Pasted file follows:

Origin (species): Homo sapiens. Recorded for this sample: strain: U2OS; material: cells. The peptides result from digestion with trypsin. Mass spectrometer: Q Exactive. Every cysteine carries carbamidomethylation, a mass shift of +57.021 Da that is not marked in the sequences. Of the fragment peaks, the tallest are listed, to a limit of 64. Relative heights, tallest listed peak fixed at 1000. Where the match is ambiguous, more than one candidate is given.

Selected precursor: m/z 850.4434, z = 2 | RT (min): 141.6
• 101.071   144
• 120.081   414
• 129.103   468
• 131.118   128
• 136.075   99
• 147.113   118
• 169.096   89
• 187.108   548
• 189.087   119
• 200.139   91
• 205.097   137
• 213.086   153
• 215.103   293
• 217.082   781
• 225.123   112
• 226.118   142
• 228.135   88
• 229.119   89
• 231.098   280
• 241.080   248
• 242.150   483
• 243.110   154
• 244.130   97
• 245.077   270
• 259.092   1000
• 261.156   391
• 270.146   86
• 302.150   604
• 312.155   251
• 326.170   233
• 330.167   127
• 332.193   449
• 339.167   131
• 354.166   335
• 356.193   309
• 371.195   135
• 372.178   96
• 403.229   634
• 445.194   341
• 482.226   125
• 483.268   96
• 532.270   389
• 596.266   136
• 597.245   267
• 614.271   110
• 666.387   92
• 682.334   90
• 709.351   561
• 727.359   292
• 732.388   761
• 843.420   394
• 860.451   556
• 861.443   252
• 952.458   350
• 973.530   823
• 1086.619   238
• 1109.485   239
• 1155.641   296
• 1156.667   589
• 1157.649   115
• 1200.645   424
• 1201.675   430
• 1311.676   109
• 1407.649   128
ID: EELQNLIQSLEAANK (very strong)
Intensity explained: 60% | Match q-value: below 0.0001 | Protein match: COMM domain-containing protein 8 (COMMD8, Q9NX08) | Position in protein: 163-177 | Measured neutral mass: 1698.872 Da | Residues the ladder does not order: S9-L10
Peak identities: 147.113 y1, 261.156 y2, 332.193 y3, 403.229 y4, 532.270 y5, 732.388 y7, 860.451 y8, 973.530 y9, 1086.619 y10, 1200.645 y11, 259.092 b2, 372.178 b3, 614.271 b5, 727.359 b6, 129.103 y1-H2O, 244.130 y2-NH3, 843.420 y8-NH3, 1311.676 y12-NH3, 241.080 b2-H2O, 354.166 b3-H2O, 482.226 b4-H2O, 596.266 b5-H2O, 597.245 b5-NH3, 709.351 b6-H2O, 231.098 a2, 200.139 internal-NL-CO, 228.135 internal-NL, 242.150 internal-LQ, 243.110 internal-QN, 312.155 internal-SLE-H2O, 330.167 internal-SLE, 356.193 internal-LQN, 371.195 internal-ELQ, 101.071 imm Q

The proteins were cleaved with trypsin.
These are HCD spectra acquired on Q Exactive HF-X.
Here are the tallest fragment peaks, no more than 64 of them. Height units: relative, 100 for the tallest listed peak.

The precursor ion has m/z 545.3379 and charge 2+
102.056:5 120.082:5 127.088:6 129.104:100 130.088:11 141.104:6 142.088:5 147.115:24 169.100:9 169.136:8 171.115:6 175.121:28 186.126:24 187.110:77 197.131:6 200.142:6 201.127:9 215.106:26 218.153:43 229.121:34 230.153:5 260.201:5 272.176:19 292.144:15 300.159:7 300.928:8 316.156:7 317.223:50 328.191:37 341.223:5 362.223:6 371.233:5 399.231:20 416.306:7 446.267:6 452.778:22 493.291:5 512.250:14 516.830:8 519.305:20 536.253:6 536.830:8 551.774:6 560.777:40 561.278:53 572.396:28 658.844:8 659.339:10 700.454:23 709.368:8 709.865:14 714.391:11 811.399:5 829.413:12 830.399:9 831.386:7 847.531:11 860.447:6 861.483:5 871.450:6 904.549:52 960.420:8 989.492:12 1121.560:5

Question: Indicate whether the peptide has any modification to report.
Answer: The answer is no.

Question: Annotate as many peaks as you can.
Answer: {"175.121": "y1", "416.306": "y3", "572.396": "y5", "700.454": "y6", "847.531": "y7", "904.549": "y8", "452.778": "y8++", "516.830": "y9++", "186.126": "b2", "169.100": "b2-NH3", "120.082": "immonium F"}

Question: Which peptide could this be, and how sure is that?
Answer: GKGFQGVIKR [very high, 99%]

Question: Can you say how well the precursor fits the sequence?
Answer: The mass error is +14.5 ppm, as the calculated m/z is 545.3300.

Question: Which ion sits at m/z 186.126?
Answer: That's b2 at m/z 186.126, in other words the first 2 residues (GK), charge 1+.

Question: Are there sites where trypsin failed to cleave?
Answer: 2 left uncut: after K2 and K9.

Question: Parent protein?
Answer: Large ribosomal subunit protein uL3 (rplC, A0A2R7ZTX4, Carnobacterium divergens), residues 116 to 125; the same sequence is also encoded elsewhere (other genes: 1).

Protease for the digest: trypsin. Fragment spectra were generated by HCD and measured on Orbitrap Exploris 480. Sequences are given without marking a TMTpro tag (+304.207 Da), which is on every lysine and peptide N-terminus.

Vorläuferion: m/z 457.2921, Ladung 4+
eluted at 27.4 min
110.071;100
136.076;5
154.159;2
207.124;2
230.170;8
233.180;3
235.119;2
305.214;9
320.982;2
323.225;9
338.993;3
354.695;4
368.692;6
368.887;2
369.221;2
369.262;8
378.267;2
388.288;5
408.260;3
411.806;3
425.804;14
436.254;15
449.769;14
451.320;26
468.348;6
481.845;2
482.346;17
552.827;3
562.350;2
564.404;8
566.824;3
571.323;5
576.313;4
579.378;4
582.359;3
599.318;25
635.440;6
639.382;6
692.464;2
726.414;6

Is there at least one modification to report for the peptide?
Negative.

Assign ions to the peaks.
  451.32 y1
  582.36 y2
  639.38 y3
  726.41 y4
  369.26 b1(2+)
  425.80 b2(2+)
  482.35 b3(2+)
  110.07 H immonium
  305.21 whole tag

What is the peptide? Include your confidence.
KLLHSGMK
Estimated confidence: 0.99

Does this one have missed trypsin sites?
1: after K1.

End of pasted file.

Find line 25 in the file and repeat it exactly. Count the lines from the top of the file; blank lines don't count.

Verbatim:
• 244.130   97